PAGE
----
Three plays later, following Marcus Allen’s dreadful personal foul penalty during a TV timeout, safety Terrell Edmunds — who had a great day overall in the box against the Panthers — recorded his lone miss of the game filling downhill from the safety position against Panthers running back D’Onta Foreman.


Edmunds does a great job working downhill against the run, filling the lane quickly to meet Foreman at the line of scrimmage. He’s just unable to finish the play though as Foreman steps through the tackle attempt. Edmunds gets tripped up a bit on the tackle attempt by the legs of the Carolina Panthers’ lineman who is engaged with Cameron Heyward, which largely results in the miss for the solid safety.

Late in the fourth quarter, Marcus Allen and Derek Watt recorded missed tackles on a kickoff attempt after kicker Chris Boswell made it a 24-13 game.

If Allen is going to be taking terrible penalties like the one he did to extend a scoring drive for the Panthers, he can’t be missing tackles on special teams, which is why he’s on the team overall.

He came up small on the kickoff attempt though, missing Raheem Blackshear one on one in space. Then, Watt misses the follow-up as Blackshear picked up an additional 17 yards to set up shop for the Panthers on the final drive of the game at their own 37-yard line.

Offensively, the Steelers had a fantastic day in the forced missed tackles department, forcing the Panthers to miss 16 total tackles in the win. The 16 forced missed tackles are the most this season for the black and gold. That mark of 16 forced missed tackles also means the Steelers won the ever-important missed tackles battle by a mark of +11, improving to 10-3-1 on the season in that game within the game.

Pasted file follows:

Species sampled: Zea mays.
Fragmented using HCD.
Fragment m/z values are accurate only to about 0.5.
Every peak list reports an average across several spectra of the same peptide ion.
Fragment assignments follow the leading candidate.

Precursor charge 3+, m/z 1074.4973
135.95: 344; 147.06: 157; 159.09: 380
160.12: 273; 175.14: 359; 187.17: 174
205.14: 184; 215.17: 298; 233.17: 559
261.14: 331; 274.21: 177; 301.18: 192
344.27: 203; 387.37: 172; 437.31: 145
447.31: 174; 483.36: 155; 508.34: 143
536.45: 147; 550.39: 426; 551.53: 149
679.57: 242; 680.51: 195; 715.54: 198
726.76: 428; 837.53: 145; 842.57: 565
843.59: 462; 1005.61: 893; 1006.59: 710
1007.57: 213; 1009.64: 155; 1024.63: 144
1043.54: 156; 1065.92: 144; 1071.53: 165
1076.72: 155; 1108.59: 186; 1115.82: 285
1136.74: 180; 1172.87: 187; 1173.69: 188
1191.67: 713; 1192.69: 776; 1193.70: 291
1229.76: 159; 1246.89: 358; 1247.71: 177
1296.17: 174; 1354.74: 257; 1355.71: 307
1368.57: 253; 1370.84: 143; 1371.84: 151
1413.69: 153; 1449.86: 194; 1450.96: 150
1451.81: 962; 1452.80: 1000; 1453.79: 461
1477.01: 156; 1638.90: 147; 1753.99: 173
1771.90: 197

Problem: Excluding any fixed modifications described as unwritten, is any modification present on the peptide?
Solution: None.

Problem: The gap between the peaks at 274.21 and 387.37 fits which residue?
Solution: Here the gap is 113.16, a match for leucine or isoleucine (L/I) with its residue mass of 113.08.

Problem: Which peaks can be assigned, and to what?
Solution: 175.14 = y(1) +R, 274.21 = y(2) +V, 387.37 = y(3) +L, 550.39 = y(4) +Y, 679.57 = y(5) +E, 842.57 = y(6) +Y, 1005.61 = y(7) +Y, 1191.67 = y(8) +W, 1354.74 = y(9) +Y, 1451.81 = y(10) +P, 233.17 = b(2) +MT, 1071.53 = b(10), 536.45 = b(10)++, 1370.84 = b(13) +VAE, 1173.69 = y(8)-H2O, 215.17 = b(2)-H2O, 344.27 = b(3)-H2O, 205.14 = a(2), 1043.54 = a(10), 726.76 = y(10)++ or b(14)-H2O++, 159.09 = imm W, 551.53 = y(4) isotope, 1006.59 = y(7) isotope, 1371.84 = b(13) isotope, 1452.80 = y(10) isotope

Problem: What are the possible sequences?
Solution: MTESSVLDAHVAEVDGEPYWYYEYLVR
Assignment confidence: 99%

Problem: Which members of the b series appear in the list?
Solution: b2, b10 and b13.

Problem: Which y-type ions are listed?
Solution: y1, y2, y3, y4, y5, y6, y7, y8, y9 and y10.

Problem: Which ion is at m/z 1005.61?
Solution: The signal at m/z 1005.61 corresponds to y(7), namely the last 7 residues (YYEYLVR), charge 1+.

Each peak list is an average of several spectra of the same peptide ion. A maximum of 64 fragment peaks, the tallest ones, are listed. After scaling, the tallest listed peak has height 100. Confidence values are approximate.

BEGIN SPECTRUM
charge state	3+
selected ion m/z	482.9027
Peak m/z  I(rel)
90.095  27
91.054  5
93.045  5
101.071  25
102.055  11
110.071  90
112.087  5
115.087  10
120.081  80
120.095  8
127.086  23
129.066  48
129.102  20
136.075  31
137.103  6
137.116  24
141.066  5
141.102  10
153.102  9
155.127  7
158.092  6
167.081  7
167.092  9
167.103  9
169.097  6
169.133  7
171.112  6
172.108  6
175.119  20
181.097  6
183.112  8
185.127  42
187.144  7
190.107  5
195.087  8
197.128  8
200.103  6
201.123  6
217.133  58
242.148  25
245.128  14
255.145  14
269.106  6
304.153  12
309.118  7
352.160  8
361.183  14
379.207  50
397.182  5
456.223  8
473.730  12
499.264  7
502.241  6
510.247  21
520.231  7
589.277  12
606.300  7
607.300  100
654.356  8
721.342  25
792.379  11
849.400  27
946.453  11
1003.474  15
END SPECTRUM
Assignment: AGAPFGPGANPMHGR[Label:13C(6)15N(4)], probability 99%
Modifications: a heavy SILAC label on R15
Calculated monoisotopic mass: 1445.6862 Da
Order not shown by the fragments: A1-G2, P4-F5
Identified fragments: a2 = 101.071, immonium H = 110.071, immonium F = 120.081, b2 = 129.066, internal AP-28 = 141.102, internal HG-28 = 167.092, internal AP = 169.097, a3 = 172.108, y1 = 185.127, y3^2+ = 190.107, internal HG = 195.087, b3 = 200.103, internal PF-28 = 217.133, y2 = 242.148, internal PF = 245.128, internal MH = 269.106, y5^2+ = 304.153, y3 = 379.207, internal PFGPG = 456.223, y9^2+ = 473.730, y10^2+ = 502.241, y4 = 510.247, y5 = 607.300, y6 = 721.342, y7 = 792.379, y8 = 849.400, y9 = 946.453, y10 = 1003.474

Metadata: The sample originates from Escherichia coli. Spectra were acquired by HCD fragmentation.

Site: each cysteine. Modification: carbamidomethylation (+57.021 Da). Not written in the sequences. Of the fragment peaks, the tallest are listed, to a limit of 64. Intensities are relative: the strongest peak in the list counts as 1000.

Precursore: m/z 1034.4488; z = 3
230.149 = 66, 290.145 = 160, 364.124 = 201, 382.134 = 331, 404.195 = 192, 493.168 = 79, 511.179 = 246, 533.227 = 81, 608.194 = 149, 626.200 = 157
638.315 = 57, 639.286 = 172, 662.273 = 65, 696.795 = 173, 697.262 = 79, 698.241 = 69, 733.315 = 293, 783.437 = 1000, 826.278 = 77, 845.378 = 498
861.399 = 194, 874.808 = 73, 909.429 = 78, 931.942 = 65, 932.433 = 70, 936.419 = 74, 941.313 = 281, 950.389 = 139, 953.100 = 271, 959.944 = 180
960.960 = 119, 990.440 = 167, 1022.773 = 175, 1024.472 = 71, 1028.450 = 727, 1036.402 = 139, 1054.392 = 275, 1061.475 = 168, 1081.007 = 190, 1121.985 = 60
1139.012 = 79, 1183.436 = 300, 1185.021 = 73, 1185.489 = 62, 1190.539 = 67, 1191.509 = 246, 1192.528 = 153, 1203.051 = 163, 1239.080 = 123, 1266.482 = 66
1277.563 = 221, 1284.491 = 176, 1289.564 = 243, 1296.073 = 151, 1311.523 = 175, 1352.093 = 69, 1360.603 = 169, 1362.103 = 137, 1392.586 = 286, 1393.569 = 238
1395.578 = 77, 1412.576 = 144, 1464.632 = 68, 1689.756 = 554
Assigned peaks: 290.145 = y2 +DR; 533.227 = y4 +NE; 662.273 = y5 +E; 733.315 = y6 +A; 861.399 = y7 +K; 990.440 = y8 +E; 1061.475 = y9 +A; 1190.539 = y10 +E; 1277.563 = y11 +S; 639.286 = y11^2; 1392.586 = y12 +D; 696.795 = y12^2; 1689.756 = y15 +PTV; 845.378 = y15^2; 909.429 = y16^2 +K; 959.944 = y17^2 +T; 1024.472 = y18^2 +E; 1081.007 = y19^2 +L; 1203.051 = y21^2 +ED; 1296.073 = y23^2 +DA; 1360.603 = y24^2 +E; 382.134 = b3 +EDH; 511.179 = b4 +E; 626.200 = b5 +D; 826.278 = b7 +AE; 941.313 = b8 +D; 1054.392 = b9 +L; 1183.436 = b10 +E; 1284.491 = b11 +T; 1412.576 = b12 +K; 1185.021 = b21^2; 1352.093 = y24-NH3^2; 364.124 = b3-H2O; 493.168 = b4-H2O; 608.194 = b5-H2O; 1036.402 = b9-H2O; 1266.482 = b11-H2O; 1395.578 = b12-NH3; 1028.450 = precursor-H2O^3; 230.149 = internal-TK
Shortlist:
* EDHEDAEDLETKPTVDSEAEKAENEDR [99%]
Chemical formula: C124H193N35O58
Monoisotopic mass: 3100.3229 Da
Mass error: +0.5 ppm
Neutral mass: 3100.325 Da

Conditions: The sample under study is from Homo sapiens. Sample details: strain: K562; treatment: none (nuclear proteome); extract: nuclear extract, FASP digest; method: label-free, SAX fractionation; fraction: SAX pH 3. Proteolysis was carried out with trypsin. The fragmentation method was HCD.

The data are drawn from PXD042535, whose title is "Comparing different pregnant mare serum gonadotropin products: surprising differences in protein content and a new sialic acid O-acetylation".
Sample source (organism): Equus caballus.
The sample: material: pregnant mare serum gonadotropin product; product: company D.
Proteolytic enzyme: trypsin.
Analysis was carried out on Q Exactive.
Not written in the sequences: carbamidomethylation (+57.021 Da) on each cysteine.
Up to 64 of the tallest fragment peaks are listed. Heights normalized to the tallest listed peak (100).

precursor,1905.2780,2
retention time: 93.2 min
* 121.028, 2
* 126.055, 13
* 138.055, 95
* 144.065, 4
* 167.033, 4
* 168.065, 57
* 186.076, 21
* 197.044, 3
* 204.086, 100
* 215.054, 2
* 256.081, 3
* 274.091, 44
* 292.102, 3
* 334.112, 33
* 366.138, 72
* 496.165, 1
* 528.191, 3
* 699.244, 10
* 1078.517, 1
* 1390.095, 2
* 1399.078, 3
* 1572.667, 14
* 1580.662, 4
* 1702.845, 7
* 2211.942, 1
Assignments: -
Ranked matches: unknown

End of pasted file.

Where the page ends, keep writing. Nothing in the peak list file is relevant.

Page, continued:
Total forced missed tackles at Panthers — 16 

Najee Harris – 6
Jaylen Warren – 4
Diontae Johnson – 4
Steven Sims – 2

Total forced missed tackles through 14 games —  124 (8.86 forced missed tackles per game)

Najee Harris – 54
Jaylen Warren – 21
Steven Sims – 14 (12 on special teams)
Diontae Johnson – 13
Pat Freiermuth – 8
Mitch Trubisky – 6
Benny Snell Jr. – 6 (one special teams)
George Pickens – 5
Kenny Pickett – 5
Gunner Olszewski – 3 (special teams)
Chase Claypool – 3
Connor Heyward – 2
Anthony McFarland – 2
Zach Gentry – 1

Najee Harris was simply dominant on the day in the missed tackles department. He ran hard behind his pads and was determined to dish out punishment and make it a long, long day for the Panthers.

He did that and then some, but I’m not going to highlight him here.

Instead, Jaylen Warren and Diontae Johnson deserve some love.

Warren was rather physical on the day as well and really got after the Panthers.

Late in the first half with the Steelers all but conceding to go to the half, Warren forced two missed tackles behind the line of scrimmage to rip off an 8-yard run.


Look at the quick stiff arms from Warren to fend off Carolina defensive tackle Matt Ioannidis and safety Xavier Woods to turn the corner. I debated giving him a forced missed tackle for the hurdle on cornerback Jaycee Horn, but Horn was credited for the tackle on the play.

Then, in the third quarter on the 21-play drive, Diontae Johnson turned in one of his best plays of the season, even with the personal foul penalty.

Catching the ball short of the sticks, Johnson forced three defenders to miss in space along the boundary to move the chains. While there is some frustration this season with Johnson due to his propensity to run backward after the catch and lose yardage while being hesitant against contact, he did an awesome job Sunday of fighting for every single blade of grass with the football in his hands.

The personal foul penalty can be cleaned up, but you can’t teach the type of elusiveness that Johnson has in space with the football.